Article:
Jay Lawrence: ‘I don’t want refugees settled here… Call me a bigot’

By: - January 21, 2020 5:00 am

Jay Lawrence at a rally with Donald Trump, Jr. and Kimberly Guilfoyle at the West Valley GOP Office in Sun City in November 2018. Photo by Gage Skidmore | Flickr/CC BY-SA 2.0

At a Jan. 16 political event, Republican state Rep. Jay Lawrence said that refugees “take from us” and generally make life worse in Arizona, a view he admitted makes him bigoted.

“I don’t want refugees settled here,” Lawrence said at a forum hosted by the Fountain Hills AZ Tea Party. “They will take from us, they will make for lower wages for us, they will make for more expense in our schools, more expense in our emergency rooms.

“I will do all I can, as a legislator, to not accept a refugee population in the state of Arizona,” the third-term Republican from Scottsdale said. “Call me a bigot, whatever you want, I just think it’s best for the state of Arizona.”

Arizona Mirror obtained audio of Lawrence’s comments from American Bridge 21st Century, a liberal super PAC that sets out to “find what Republicans are hiding and make sure voters hear about it,” according to its website

Lawrence’s comments about refugees pit him against Republican Gov. Doug Ducey, who in December told the federal government that Arizona would accept refugees. 

“Refugees arriving in the United States have been vetted and approved by the appropriate national security agencies and Department of State and have been granted legal entry to make a new home in the land of the free,” Ducey wrote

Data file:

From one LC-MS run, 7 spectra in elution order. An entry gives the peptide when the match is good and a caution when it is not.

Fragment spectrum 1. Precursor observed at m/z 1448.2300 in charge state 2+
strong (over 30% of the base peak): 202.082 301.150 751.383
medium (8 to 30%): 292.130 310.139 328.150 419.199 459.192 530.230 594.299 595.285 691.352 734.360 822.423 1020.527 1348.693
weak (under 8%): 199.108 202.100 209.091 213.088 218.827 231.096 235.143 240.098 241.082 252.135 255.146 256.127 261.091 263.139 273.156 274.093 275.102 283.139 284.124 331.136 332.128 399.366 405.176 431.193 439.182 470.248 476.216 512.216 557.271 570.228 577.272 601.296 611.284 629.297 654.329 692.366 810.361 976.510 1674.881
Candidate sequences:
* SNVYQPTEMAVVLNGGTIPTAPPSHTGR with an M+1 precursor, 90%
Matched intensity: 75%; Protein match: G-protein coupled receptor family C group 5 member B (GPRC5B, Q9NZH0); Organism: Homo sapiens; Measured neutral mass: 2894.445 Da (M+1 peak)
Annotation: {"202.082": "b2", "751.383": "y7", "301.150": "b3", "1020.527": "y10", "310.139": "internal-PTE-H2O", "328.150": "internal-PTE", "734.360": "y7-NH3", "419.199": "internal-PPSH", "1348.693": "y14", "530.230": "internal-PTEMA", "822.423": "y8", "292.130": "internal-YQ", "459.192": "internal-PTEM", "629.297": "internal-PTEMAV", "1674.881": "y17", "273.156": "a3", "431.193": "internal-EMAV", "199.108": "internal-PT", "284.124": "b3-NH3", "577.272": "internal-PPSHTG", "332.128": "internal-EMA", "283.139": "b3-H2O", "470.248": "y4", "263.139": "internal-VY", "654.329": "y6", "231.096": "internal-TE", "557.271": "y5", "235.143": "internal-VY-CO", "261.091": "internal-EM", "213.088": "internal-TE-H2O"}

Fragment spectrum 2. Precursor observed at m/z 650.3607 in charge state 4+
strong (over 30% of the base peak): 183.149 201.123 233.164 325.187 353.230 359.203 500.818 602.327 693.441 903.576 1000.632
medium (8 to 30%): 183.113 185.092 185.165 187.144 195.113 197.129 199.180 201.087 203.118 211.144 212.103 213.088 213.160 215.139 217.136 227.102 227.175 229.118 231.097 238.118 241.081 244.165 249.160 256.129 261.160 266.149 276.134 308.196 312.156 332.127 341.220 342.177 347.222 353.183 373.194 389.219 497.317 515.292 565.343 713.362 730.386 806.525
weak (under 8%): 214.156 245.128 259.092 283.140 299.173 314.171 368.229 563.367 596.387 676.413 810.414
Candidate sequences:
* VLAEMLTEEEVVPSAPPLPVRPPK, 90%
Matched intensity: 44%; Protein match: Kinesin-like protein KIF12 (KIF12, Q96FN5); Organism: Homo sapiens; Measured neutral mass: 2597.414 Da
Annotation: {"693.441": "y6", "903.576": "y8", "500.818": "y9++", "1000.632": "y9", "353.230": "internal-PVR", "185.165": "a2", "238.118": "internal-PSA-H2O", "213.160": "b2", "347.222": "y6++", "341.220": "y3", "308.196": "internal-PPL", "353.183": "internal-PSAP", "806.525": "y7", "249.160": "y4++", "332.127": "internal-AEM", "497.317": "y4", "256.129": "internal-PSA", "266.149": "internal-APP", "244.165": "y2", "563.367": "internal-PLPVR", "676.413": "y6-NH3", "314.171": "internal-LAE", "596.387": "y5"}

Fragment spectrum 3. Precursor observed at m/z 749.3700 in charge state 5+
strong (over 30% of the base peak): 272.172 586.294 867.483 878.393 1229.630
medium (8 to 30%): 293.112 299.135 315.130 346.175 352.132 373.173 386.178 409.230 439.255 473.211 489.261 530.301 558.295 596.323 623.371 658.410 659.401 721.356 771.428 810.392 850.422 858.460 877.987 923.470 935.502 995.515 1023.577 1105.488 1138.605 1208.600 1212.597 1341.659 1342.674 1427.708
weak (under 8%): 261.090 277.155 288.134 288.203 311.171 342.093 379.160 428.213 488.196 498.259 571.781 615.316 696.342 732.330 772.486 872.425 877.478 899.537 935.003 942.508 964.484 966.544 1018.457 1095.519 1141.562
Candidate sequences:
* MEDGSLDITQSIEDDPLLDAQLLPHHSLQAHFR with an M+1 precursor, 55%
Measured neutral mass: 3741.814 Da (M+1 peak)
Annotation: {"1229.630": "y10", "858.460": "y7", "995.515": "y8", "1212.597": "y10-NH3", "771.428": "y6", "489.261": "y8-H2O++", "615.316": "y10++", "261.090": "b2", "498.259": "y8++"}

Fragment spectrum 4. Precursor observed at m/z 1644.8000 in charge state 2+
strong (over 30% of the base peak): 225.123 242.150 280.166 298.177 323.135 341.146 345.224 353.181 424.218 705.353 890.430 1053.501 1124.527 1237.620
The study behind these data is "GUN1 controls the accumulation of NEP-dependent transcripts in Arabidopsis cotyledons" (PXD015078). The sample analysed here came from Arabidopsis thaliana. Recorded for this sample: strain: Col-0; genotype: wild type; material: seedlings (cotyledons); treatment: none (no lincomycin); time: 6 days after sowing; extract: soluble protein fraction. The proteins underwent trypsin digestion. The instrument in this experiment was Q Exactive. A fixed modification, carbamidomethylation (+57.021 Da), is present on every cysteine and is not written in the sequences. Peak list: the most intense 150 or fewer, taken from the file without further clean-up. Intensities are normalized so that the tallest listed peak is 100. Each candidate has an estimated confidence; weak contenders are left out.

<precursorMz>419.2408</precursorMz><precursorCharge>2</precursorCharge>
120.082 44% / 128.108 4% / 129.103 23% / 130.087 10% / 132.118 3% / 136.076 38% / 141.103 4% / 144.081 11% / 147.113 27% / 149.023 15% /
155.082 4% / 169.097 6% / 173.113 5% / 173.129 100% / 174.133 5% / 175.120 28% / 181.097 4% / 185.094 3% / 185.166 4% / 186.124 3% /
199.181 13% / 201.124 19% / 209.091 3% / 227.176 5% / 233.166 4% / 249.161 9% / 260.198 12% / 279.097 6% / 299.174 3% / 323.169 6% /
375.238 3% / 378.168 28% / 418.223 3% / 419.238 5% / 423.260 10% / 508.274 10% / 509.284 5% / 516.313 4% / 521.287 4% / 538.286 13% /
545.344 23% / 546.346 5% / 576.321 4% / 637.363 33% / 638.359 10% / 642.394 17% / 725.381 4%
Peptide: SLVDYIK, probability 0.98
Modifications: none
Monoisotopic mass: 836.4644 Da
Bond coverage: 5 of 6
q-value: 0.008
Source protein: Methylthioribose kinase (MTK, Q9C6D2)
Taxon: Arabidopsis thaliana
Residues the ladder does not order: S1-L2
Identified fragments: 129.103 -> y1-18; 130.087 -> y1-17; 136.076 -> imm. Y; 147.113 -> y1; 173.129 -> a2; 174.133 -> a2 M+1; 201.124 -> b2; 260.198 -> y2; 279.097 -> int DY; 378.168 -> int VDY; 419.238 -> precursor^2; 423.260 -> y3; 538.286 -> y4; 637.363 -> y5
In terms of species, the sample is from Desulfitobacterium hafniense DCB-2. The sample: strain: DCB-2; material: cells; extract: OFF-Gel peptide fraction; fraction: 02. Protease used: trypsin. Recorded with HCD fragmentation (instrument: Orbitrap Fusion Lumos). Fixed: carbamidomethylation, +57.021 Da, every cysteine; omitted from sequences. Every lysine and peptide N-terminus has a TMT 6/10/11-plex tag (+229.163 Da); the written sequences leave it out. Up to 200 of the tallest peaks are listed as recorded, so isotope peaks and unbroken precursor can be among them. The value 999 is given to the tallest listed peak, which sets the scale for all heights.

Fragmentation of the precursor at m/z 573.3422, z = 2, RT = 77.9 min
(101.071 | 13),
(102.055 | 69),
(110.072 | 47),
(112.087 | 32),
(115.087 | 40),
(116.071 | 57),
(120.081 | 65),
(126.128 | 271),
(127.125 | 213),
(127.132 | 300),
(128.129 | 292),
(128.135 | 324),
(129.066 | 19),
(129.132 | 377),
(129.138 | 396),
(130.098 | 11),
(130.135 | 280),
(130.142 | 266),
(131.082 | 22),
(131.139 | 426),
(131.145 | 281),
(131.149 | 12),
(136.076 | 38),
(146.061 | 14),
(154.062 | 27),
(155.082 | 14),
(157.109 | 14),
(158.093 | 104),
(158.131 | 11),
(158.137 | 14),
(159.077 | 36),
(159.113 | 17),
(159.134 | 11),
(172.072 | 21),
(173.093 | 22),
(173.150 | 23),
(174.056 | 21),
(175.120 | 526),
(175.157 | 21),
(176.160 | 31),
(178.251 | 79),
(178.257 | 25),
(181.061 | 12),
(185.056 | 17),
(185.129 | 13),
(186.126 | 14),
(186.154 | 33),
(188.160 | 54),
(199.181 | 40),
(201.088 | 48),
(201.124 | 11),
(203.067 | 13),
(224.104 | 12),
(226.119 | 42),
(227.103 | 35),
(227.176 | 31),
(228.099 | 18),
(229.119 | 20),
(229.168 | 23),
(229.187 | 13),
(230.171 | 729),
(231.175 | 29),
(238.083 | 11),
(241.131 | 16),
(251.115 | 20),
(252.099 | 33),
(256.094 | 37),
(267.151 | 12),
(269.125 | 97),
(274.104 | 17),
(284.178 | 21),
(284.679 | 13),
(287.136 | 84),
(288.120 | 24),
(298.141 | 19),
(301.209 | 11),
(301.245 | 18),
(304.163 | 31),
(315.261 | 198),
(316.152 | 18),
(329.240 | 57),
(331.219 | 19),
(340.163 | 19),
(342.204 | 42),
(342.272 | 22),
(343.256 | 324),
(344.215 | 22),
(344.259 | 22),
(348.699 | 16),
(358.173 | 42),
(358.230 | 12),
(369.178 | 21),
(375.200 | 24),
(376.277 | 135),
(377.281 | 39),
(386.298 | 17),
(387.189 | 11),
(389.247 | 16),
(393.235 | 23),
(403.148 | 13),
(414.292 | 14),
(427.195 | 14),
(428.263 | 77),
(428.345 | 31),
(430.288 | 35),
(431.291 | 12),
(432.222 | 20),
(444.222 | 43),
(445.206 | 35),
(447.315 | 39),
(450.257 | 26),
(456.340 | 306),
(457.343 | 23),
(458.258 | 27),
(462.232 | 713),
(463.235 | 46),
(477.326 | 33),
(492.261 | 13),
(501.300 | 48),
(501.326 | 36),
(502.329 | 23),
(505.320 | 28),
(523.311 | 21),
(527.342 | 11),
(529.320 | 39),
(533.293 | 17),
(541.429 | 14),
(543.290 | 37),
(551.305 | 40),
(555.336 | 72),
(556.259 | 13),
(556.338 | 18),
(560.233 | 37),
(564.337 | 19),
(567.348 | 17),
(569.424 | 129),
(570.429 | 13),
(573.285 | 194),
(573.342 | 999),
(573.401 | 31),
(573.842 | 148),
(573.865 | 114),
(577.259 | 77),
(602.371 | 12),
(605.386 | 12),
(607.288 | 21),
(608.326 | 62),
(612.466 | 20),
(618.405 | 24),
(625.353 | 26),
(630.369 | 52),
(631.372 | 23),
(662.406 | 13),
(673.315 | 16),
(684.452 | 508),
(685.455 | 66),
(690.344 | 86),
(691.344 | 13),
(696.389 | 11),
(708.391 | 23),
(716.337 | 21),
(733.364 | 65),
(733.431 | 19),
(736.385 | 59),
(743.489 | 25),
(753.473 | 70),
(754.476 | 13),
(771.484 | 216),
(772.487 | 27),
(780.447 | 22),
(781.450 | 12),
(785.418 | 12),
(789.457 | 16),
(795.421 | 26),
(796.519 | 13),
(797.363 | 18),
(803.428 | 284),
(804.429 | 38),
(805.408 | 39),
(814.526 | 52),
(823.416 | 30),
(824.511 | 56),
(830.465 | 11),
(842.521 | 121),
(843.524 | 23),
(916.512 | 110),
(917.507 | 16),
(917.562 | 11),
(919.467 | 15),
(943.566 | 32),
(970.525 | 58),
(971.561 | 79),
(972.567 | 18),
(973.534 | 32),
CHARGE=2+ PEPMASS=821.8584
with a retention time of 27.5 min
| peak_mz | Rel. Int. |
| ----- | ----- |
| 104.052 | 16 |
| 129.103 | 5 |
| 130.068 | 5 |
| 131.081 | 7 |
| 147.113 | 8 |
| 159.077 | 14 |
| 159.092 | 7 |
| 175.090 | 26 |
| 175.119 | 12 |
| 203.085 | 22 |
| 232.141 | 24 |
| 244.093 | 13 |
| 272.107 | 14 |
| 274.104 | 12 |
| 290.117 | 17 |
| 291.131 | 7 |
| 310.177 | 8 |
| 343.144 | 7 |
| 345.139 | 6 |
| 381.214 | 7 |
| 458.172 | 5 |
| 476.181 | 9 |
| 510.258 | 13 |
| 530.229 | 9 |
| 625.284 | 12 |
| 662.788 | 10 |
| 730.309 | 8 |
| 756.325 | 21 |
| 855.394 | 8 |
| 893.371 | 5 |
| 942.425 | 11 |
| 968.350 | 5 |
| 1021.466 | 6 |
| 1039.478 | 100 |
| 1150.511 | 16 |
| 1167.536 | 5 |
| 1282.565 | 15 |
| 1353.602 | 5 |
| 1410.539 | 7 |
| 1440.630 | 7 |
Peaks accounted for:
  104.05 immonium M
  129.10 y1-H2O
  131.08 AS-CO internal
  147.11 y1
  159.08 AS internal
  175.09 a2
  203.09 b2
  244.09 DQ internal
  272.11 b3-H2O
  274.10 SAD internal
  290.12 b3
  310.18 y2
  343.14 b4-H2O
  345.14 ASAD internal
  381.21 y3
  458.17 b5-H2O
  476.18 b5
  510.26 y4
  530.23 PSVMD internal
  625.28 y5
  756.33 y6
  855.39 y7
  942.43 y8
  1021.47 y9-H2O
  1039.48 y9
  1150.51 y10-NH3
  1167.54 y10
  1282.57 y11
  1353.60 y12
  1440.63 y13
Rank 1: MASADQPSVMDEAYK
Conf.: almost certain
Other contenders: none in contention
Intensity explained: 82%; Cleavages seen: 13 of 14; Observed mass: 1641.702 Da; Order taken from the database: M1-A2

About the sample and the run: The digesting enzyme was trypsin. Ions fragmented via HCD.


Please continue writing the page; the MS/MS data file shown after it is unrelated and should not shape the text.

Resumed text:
At the Fountain Hills meeting, Lawrence touched on his disagreement with Ducey. 

“The governor likes me right now,” he said. ‘He may not like me soon.” 

Lawrence couldn’t be reached for comment.

In 2019, he voiced support for refugees

Lawrence’s comments opposing refugees also puts him at odds with every member of the Arizona House of Representatives, which voted unanimously last year of a resolution titled “Supporting Refugees in the State of Arizona.” 

Lawrence was among those who voted for the pro-refugee resolution.

“Refugees contribute enormously to Arizona’s economy in various ways as members of the state’s workforce, as homeowners, business owners and entrepreneurs, by paying taxes, as consumers in the nation’s marketplace and by revitalizing struggling local Arizona communities,” the resolution stated. 

Lawrence represents Legislative District 23, which includes part of Scottsdale, Fountain Hills and Rio Verde. 

Muktar Sheikh, a refugee community advocate, said many former refugees own business in areas that Lawrence represents. 

“A lot of former refugees own businesses and restaurants in his district,” he said. “It’s very unfortunate he had to say that. Refugees are very active in Arizona. They are doctors, nurses, disability caregivers, they pay taxes… He is creating more division. I wish he was able to display the successful stories of refugees.

Refugees in the Trump era

Another Republican lawmaker, Rep. Walt Blackman of Snowflake, recently told a GOP activist he disagrees with Ducey on refugee resettlement. He later walked back his statements when contacted by the Mirror